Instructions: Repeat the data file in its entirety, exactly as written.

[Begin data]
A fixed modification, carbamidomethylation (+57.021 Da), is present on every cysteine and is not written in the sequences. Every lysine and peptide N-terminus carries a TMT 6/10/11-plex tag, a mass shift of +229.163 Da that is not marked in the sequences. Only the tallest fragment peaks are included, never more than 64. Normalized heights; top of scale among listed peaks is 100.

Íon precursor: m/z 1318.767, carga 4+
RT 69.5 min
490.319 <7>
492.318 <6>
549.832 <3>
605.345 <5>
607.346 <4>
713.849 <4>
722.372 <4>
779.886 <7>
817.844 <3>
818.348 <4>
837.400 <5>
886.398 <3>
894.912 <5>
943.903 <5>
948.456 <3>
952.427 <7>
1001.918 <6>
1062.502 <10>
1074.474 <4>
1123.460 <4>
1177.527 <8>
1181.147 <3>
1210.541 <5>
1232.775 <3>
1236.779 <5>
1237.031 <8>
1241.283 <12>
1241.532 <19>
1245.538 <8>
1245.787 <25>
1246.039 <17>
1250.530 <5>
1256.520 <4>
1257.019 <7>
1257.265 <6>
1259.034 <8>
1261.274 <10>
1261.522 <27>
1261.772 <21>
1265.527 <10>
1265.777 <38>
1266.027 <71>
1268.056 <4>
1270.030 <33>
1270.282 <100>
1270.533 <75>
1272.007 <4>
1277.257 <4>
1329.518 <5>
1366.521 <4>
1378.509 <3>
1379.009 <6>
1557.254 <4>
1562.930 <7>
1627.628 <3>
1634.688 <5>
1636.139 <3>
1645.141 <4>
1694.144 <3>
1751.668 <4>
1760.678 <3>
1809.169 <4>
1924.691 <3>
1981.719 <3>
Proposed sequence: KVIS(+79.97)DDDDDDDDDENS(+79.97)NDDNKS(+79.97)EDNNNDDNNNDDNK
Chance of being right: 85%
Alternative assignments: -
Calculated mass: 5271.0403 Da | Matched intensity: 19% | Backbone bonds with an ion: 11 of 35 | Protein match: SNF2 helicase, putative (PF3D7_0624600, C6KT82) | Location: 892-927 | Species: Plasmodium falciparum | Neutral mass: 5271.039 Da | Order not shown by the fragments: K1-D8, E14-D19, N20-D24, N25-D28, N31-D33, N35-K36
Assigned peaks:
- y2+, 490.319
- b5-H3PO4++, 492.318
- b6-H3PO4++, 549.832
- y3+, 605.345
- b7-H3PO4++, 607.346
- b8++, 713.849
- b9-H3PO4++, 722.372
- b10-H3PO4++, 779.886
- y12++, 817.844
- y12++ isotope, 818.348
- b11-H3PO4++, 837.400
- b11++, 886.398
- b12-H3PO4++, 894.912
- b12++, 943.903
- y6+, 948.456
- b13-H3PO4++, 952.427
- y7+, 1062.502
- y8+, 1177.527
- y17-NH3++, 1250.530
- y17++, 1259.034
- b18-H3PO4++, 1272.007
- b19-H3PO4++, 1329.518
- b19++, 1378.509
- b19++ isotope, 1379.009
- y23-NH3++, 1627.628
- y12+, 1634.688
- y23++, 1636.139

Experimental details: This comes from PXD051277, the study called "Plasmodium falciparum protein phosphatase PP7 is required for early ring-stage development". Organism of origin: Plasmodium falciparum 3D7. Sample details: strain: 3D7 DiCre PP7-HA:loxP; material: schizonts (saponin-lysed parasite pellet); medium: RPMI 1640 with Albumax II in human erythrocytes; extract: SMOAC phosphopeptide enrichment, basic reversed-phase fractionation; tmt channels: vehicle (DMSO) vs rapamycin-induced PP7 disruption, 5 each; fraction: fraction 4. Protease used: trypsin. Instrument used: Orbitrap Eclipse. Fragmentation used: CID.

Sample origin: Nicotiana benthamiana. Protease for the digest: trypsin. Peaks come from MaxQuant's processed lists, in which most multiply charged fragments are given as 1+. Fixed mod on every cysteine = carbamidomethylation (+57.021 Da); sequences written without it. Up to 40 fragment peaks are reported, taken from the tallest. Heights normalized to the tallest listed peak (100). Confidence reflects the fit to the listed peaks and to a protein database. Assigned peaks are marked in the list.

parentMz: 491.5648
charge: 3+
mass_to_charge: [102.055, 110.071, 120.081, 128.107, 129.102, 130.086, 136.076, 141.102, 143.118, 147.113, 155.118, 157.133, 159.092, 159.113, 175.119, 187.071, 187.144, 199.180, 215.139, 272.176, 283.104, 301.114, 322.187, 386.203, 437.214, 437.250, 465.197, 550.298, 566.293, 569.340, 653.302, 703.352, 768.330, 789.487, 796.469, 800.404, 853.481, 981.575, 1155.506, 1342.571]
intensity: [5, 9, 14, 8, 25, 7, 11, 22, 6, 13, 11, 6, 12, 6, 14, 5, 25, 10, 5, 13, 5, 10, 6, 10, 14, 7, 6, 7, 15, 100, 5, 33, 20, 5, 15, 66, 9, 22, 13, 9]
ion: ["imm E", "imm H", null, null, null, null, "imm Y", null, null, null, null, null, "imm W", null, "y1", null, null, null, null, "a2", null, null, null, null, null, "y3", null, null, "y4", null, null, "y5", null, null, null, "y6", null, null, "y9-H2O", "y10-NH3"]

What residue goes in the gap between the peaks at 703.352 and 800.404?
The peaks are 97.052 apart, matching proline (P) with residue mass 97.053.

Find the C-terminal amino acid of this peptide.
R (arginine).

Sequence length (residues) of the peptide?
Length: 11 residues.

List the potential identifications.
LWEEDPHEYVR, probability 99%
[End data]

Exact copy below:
A fixed modification, carbamidomethylation (+57.021 Da), is present on every cysteine and is not written in the sequences. Every lysine and peptide N-terminus carries a TMT 6/10/11-plex tag, a mass shift of +229.163 Da that is not marked in the sequences. Only the tallest fragment peaks are included, never more than 64. Normalized heights; top of scale among listed peaks is 100.

Íon precursor: m/z 1318.767, carga 4+
RT 69.5 min
490.319 <7>
492.318 <6>
549.832 <3>
605.345 <5>
607.346 <4>
713.849 <4>
722.372 <4>
779.886 <7>
817.844 <3>
818.348 <4>
837.400 <5>
886.398 <3>
894.912 <5>
943.903 <5>
948.456 <3>
952.427 <7>
1001.918 <6>
1062.502 <10>
1074.474 <4>
1123.460 <4>
1177.527 <8>
1181.147 <3>
1210.541 <5>
1232.775 <3>
1236.779 <5>
1237.031 <8>
1241.283 <12>
1241.532 <19>
1245.538 <8>
1245.787 <25>
1246.039 <17>
1250.530 <5>
1256.520 <4>
1257.019 <7>
1257.265 <6>
1259.034 <8>
1261.274 <10>
1261.522 <27>
1261.772 <21>
1265.527 <10>
1265.777 <38>
1266.027 <71>
1268.056 <4>
1270.030 <33>
1270.282 <100>
1270.533 <75>
1272.007 <4>
1277.257 <4>
1329.518 <5>
1366.521 <4>
1378.509 <3>
1379.009 <6>
1557.254 <4>
1562.930 <7>
1627.628 <3>
1634.688 <5>
1636.139 <3>
1645.141 <4>
1694.144 <3>
1751.668 <4>
1760.678 <3>
1809.169 <4>
1924.691 <3>
1981.719 <3>
Proposed sequence: KVIS(+79.97)DDDDDDDDDENS(+79.97)NDDNKS(+79.97)EDNNNDDNNNDDNK
Chance of being right: 85%
Alternative assignments: -
Calculated mass: 5271.0403 Da | Matched intensity: 19% | Backbone bonds with an ion: 11 of 35 | Protein match: SNF2 helicase, putative (PF3D7_0624600, C6KT82) | Location: 892-927 | Species: Plasmodium falciparum | Neutral mass: 5271.039 Da | Order not shown by the fragments: K1-D8, E14-D19, N20-D24, N25-D28, N31-D33, N35-K36
Assigned peaks:
- y2+, 490.319
- b5-H3PO4++, 492.318
- b6-H3PO4++, 549.832
- y3+, 605.345
- b7-H3PO4++, 607.346
- b8++, 713.849
- b9-H3PO4++, 722.372
- b10-H3PO4++, 779.886
- y12++, 817.844
- y12++ isotope, 818.348
- b11-H3PO4++, 837.400
- b11++, 886.398
- b12-H3PO4++, 894.912
- b12++, 943.903
- y6+, 948.456
- b13-H3PO4++, 952.427
- y7+, 1062.502
- y8+, 1177.527
- y17-NH3++, 1250.530
- y17++, 1259.034
- b18-H3PO4++, 1272.007
- b19-H3PO4++, 1329.518
- b19++, 1378.509
- b19++ isotope, 1379.009
- y23-NH3++, 1627.628
- y12+, 1634.688
- y23++, 1636.139

Experimental details: This comes from PXD051277, the study called "Plasmodium falciparum protein phosphatase PP7 is required for early ring-stage development". Organism of origin: Plasmodium falciparum 3D7. Sample details: strain: 3D7 DiCre PP7-HA:loxP; material: schizonts (saponin-lysed parasite pellet); medium: RPMI 1640 with Albumax II in human erythrocytes; extract: SMOAC phosphopeptide enrichment, basic reversed-phase fractionation; tmt channels: vehicle (DMSO) vs rapamycin-induced PP7 disruption, 5 each; fraction: fraction 4. Protease used: trypsin. Instrument used: Orbitrap Eclipse. Fragmentation used: CID.

Sample origin: Nicotiana benthamiana. Protease for the digest: trypsin. Peaks come from MaxQuant's processed lists, in which most multiply charged fragments are given as 1+. Fixed mod on every cysteine = carbamidomethylation (+57.021 Da); sequences written without it. Up to 40 fragment peaks are reported, taken from the tallest. Heights normalized to the tallest listed peak (100). Confidence reflects the fit to the listed peaks and to a protein database. Assigned peaks are marked in the list.

parentMz: 491.5648
charge: 3+
mass_to_charge: [102.055, 110.071, 120.081, 128.107, 129.102, 130.086, 136.076, 141.102, 143.118, 147.113, 155.118, 157.133, 159.092, 159.113, 175.119, 187.071, 187.144, 199.180, 215.139, 272.176, 283.104, 301.114, 322.187, 386.203, 437.214, 437.250, 465.197, 550.298, 566.293, 569.340, 653.302, 703.352, 768.330, 789.487, 796.469, 800.404, 853.481, 981.575, 1155.506, 1342.571]
intensity: [5, 9, 14, 8, 25, 7, 11, 22, 6, 13, 11, 6, 12, 6, 14, 5, 25, 10, 5, 13, 5, 10, 6, 10, 14, 7, 6, 7, 15, 100, 5, 33, 20, 5, 15, 66, 9, 22, 13, 9]
ion: ["imm E", "imm H", null, null, null, null, "imm Y", null, null, null, null, null, "imm W", null, "y1", null, null, null, null, "a2", null, null, null, null, null, "y3", null, null, "y4", null, null, "y5", null, null, null, "y6", null, null, "y9-H2O", "y10-NH3"]

What residue goes in the gap between the peaks at 703.352 and 800.404?
The peaks are 97.052 apart, matching proline (P) with residue mass 97.053.

Find the C-terminal amino acid of this peptide.
R (arginine).

Sequence length (residues) of the peptide?
Length: 11 residues.

List the potential identifications.
LWEEDPHEYVR, probability 99%